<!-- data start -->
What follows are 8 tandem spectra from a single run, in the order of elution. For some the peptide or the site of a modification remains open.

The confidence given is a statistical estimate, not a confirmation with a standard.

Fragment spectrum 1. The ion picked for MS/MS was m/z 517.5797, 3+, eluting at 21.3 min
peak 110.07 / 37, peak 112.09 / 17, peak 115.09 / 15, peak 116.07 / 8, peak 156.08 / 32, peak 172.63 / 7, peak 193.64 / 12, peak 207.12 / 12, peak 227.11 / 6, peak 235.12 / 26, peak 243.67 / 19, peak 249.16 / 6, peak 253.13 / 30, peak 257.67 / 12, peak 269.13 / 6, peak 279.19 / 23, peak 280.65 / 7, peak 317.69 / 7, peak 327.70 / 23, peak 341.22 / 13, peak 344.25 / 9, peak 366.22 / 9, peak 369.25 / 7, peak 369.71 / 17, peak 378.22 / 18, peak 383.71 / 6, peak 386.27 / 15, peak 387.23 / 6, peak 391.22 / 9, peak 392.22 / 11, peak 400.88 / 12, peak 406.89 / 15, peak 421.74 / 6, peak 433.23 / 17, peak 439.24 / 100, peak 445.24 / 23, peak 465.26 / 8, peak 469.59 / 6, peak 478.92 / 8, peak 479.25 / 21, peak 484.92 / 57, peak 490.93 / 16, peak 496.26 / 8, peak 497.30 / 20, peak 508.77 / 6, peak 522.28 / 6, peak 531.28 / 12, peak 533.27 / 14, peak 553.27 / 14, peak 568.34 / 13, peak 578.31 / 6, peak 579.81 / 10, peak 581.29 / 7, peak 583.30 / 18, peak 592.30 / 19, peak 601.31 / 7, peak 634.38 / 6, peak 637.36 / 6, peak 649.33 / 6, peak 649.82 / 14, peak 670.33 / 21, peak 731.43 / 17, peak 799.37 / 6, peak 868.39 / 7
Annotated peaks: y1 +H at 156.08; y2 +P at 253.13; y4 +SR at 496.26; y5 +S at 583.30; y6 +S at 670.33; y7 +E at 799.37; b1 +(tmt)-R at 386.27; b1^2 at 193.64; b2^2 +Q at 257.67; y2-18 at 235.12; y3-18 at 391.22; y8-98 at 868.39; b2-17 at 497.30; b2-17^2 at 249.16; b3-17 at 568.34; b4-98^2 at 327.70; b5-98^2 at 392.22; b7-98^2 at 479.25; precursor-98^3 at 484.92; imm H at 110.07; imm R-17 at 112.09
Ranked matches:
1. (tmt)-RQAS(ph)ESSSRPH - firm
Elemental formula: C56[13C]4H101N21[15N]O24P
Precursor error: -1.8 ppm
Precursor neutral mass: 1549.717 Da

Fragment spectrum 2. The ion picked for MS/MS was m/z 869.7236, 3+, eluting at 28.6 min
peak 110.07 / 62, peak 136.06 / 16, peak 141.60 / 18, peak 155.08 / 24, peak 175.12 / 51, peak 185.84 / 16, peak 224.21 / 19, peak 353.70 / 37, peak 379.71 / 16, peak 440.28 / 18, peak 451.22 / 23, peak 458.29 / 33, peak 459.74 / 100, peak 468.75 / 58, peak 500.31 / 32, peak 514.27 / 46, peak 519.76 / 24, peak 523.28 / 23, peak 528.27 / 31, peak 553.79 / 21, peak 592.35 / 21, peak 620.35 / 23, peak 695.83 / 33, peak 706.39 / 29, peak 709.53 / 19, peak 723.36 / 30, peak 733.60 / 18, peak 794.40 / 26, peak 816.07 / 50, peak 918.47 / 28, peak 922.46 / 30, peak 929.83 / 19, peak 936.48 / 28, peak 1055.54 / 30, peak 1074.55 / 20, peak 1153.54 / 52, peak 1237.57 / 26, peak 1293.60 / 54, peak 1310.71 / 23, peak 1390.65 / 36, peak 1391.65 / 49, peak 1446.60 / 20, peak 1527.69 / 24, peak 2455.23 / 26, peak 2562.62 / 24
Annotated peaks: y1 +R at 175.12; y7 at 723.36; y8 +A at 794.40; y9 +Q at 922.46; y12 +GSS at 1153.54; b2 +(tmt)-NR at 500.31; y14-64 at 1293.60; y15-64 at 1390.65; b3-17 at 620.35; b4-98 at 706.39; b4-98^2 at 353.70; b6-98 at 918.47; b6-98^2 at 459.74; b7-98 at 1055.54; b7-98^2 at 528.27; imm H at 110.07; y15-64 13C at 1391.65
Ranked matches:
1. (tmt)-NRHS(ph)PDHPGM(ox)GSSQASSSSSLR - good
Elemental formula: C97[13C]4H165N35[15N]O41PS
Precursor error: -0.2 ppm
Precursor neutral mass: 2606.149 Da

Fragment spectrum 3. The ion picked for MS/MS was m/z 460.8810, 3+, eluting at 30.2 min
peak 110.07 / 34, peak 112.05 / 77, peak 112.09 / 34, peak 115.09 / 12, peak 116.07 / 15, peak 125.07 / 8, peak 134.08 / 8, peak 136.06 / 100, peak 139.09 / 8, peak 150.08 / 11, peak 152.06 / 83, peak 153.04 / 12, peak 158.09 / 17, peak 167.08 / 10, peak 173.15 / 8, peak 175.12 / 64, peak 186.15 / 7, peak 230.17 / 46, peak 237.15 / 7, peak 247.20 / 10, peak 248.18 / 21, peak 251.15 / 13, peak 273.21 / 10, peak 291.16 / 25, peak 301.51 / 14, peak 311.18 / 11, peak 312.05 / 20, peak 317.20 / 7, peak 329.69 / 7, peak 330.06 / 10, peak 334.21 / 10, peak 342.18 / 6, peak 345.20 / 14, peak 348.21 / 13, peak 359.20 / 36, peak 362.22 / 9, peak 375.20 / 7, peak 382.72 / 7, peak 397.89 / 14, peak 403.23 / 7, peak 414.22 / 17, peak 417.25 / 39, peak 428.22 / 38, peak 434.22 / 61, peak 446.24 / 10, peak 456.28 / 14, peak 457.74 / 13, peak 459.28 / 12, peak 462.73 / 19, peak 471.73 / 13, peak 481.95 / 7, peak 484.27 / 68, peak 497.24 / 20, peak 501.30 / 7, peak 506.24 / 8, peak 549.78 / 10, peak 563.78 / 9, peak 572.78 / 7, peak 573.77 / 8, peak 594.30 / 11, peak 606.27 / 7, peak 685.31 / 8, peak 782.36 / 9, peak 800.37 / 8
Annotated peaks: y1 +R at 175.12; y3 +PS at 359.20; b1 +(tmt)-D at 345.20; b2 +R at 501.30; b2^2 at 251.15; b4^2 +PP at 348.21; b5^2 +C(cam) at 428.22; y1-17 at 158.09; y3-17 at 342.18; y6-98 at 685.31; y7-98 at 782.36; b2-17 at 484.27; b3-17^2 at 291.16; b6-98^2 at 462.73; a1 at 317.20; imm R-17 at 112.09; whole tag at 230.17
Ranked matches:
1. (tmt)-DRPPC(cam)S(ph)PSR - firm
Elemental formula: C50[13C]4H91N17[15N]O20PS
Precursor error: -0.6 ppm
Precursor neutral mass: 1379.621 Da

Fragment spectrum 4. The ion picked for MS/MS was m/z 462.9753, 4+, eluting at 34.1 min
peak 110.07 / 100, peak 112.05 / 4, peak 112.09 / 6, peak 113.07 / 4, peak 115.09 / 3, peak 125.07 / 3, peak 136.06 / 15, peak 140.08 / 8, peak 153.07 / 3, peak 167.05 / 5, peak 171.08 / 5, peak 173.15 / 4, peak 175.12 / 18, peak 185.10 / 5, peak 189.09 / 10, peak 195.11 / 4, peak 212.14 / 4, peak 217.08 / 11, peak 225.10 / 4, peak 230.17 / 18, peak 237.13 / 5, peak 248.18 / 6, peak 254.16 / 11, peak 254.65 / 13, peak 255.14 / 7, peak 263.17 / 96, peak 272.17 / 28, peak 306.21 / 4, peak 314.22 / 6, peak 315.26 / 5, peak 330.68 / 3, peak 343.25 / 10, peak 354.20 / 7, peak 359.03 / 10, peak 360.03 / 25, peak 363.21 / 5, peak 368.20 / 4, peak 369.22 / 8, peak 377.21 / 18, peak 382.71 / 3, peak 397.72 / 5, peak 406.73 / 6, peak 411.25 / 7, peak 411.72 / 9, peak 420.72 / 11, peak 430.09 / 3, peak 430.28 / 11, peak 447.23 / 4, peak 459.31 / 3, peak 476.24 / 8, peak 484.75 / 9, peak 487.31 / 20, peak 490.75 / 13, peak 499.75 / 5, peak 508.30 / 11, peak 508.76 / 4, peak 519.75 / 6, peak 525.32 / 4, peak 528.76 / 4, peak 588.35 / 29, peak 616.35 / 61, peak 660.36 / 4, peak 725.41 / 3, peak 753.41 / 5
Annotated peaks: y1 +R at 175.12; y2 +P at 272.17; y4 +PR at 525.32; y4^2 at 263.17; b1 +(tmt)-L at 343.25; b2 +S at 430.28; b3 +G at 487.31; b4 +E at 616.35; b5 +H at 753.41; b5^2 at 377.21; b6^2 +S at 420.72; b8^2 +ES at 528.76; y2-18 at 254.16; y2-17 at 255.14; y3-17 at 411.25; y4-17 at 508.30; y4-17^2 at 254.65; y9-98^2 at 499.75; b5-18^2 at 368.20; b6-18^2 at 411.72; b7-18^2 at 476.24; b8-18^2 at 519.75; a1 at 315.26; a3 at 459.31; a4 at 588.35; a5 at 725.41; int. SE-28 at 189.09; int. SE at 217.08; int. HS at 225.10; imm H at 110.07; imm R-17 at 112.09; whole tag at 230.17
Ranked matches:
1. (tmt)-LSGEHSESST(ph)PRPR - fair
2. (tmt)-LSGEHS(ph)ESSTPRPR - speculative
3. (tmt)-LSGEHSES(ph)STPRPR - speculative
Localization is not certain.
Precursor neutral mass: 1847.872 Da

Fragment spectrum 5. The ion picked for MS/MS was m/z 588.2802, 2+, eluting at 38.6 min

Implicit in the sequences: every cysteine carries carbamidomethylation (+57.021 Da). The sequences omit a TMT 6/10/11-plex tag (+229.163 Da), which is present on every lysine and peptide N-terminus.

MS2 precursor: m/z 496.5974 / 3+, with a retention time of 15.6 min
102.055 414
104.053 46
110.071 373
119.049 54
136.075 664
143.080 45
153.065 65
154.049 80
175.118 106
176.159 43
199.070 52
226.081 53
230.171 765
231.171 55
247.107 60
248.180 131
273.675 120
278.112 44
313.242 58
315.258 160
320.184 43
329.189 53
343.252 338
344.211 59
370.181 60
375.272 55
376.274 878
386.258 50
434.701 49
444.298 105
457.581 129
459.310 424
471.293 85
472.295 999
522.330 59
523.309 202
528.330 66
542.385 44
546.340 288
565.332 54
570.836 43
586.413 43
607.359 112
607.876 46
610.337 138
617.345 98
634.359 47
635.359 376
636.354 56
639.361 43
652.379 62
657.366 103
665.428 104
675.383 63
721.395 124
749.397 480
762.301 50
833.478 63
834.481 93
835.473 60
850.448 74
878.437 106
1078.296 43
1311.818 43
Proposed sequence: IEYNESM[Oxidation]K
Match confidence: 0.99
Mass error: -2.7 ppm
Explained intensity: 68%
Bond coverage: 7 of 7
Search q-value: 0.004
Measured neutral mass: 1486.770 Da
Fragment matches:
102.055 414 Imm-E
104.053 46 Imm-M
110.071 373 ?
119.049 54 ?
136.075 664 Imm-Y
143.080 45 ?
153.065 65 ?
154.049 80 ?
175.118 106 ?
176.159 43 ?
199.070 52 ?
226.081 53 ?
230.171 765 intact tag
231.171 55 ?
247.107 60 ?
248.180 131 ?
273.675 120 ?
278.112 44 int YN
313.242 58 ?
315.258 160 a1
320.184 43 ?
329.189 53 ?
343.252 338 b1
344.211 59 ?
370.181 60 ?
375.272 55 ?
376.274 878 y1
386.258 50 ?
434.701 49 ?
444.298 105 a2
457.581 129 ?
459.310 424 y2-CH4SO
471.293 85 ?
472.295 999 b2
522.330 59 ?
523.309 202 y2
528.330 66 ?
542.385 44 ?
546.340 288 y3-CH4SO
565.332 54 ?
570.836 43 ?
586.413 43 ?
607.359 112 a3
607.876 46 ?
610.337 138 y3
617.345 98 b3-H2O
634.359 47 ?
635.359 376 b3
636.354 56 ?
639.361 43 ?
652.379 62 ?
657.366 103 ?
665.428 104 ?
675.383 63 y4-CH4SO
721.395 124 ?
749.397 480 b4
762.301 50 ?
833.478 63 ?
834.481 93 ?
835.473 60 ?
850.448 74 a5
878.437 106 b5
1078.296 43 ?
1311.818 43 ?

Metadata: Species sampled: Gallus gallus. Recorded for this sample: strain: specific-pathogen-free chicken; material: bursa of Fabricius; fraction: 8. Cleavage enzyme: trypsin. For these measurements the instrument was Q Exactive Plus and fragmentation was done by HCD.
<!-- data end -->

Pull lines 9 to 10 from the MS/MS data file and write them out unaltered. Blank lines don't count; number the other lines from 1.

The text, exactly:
Precursor error: -1.8 ppm
Precursor neutral mass: 1549.717 Da